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Old Sep 13, 17, 5:45 pm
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Originally Posted by Rebound View Post
Definitely going, wouldn't be surprised if it goes all ATR
ATR is finalising the ATR 42-600 specs as the 72 is too big for some missions/airports around the world, runway and climb issues, and it is the only 50 seat turbo-prop offering in the near future.
The 72 is more expensive to run, not just the operating cost due to weight and size, but the fact that it needs 2 cabin crew for not much additional capacity.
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Old Sep 13, 17, 6:06 pm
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Originally Posted by Blackcloud View Post
ATR is finalising the ATR 42-600 specs as the 72 is too big for some missions/airports around the world, runway and climb issues, and it is the only 50 seat turbo-prop offering in the near future.
The 72 is more expensive to run, not just the operating cost due to weight and size, but the fact that it needs 2 cabin crew for not much additional capacity.
The 42-600 already exists (it just sells in low numbers). What ATR are working on is a sub-variant with improved short field performance that may appeal to some operators.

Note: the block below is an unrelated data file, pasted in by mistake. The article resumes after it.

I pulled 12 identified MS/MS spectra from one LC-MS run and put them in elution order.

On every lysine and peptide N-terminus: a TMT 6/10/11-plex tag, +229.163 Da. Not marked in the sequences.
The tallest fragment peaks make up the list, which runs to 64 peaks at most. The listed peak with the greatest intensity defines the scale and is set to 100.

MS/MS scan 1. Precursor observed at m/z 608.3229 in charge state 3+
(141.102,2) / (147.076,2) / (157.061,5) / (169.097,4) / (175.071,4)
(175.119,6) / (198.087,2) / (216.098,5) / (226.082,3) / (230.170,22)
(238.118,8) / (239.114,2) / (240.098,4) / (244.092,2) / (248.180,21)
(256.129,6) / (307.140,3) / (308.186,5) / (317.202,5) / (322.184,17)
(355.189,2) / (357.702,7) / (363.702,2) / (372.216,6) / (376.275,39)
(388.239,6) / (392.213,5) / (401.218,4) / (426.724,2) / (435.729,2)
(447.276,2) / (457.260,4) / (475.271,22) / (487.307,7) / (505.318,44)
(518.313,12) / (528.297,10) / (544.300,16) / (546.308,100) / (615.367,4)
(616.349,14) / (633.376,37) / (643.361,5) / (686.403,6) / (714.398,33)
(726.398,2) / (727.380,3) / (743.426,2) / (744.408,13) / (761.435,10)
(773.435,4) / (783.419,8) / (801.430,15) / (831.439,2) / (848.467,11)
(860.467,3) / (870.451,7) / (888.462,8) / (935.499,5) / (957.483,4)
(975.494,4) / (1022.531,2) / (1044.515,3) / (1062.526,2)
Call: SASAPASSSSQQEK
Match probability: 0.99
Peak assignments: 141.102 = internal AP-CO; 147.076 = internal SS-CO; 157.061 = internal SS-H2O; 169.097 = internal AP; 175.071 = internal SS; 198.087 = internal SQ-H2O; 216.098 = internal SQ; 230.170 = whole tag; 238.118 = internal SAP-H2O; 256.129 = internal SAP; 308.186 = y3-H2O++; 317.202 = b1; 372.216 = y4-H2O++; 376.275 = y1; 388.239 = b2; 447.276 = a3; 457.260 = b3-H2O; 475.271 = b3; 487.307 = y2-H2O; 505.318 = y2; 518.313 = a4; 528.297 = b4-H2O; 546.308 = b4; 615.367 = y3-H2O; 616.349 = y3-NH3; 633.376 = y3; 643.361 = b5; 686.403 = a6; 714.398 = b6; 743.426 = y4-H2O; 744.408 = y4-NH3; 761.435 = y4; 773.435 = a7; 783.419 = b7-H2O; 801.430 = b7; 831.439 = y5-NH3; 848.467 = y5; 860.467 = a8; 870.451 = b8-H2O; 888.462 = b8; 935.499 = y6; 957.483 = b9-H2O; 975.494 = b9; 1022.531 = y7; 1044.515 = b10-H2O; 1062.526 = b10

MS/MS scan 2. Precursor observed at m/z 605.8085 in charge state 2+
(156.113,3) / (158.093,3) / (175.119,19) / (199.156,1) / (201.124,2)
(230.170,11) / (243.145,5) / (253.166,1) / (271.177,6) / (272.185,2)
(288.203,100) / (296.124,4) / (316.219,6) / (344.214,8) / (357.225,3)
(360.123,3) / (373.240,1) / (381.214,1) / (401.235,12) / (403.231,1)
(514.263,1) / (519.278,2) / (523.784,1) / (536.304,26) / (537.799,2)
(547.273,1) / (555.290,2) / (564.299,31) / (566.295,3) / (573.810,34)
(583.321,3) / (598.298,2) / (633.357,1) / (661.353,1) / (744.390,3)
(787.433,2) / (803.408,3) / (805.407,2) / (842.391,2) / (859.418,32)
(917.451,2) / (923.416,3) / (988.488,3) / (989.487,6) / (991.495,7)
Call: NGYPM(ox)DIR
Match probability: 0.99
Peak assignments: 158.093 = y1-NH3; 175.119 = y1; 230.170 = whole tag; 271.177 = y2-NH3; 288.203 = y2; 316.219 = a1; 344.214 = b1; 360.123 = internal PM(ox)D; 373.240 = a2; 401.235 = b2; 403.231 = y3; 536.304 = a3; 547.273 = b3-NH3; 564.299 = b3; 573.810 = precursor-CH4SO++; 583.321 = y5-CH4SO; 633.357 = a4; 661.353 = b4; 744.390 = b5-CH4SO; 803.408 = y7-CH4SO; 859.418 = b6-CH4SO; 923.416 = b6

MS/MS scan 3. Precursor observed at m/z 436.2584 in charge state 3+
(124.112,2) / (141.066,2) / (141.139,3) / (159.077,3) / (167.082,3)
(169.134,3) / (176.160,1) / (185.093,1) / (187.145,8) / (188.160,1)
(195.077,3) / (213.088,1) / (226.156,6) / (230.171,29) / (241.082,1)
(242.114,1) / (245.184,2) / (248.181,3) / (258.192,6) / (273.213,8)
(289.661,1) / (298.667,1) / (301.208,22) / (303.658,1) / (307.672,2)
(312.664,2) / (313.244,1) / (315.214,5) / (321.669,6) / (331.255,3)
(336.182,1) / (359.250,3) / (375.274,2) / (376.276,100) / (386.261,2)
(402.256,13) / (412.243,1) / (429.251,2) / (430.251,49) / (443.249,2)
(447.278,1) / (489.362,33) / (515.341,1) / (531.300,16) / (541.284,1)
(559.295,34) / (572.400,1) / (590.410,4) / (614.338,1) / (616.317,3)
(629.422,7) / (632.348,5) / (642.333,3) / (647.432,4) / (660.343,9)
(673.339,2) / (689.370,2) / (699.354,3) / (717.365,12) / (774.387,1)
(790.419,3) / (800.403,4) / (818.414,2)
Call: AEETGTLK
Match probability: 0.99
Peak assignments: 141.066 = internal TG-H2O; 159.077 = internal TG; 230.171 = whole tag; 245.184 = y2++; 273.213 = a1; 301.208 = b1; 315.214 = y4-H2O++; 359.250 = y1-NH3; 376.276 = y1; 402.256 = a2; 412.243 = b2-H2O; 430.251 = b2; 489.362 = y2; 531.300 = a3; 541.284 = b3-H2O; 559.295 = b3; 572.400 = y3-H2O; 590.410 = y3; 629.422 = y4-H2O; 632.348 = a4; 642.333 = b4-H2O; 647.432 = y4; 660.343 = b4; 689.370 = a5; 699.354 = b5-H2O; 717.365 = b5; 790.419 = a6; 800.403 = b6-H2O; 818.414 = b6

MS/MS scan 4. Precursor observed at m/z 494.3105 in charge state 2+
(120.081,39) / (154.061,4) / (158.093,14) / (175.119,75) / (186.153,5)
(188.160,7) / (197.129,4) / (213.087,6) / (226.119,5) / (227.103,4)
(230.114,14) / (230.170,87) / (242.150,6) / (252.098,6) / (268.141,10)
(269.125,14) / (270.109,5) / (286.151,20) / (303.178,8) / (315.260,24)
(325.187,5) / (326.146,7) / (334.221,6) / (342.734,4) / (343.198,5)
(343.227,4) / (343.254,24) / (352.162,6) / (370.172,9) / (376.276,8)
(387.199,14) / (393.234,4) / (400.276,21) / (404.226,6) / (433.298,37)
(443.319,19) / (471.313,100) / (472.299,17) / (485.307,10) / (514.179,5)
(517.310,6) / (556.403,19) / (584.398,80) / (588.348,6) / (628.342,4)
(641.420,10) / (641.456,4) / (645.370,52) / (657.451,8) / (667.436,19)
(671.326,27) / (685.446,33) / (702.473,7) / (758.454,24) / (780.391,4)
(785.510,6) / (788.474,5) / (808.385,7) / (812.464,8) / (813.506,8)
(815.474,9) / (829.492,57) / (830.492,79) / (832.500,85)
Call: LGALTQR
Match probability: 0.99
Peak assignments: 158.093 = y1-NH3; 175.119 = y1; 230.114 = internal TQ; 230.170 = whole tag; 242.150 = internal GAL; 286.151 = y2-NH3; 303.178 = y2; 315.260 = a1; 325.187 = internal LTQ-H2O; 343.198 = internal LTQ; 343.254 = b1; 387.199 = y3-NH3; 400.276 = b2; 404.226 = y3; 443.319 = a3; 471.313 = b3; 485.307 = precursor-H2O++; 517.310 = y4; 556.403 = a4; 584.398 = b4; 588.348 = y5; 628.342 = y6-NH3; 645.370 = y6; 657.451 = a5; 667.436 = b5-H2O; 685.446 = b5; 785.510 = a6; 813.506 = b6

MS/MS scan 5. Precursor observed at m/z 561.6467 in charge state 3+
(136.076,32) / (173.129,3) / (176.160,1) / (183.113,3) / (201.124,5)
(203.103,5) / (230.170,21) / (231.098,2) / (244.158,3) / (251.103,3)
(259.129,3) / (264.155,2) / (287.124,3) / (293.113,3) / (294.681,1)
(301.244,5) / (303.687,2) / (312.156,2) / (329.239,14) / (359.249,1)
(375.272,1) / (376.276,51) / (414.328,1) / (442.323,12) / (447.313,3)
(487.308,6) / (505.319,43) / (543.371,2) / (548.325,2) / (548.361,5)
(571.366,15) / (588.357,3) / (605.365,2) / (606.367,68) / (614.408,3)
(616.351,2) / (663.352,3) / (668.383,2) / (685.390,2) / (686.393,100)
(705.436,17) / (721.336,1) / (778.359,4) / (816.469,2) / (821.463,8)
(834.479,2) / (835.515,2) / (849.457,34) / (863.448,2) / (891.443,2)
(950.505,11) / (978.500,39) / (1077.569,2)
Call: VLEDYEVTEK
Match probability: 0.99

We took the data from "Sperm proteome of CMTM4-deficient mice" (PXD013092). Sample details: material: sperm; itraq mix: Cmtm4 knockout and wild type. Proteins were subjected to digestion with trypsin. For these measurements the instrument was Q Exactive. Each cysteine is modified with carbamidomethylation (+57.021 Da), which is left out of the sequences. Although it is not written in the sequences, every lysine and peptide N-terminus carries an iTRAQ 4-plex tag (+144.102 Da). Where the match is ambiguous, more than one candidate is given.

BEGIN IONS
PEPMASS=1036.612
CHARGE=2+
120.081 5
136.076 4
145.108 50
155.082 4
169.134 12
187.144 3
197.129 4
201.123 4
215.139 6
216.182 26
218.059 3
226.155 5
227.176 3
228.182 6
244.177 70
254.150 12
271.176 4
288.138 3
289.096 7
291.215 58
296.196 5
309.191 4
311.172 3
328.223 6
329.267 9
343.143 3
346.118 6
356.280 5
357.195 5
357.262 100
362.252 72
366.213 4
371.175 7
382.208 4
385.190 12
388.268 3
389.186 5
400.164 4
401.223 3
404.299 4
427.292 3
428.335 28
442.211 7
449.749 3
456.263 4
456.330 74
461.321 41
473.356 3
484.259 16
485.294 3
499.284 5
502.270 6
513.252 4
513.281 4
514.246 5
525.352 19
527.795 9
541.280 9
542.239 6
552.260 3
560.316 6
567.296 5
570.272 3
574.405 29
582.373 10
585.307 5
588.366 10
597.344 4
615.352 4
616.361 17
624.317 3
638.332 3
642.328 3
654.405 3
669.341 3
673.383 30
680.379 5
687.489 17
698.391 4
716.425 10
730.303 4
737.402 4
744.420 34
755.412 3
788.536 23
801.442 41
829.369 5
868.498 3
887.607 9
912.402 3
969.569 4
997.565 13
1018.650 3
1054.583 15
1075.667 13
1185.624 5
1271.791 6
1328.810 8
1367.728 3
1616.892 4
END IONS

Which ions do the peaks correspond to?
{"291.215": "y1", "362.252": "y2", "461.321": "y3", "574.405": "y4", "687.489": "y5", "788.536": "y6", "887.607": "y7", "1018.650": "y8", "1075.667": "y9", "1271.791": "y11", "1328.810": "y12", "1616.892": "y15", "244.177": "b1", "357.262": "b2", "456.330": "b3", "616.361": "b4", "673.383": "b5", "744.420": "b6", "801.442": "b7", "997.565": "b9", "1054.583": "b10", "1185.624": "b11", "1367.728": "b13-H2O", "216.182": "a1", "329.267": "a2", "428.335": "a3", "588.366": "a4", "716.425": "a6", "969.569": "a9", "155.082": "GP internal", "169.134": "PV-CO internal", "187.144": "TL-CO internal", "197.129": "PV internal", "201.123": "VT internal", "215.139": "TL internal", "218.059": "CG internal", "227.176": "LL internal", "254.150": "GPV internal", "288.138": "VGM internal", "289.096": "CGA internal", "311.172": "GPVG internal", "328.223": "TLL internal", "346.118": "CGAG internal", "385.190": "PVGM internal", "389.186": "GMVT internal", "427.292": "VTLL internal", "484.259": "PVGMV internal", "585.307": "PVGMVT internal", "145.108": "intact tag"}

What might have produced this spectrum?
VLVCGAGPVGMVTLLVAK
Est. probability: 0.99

As for 42 vs 72, I would look at it the other way around. The 72 is marginally more expensive to operate but the seats you gain more than offset that cost. It is not uncommon for operators to stick with the bigger machine if possible but impose payload restrictions on routes where necessary. Here in New Zealand for example, the 72 had operated into Keri Keri and Whangarei on charters before; it's not unexplored territory.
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Old Sep 13, 17, 6:09 pm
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Originally Posted by waterwingsNZ View Post
Here in New Zealand for example, the 72 had operated into Keri Keri and Whangarei on charters before; it's not unexplored territory.
And both airports face serious restrictions on loadings using the ATR.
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Old Sep 13, 17, 8:26 pm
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Originally Posted by sbiddle View Post
And both airports face serious restrictions on loadings using the ATR.
In the region of a 2-3 tonne hit on max takeoff weight under certain conditions. Manageable given Auckland is a short sector.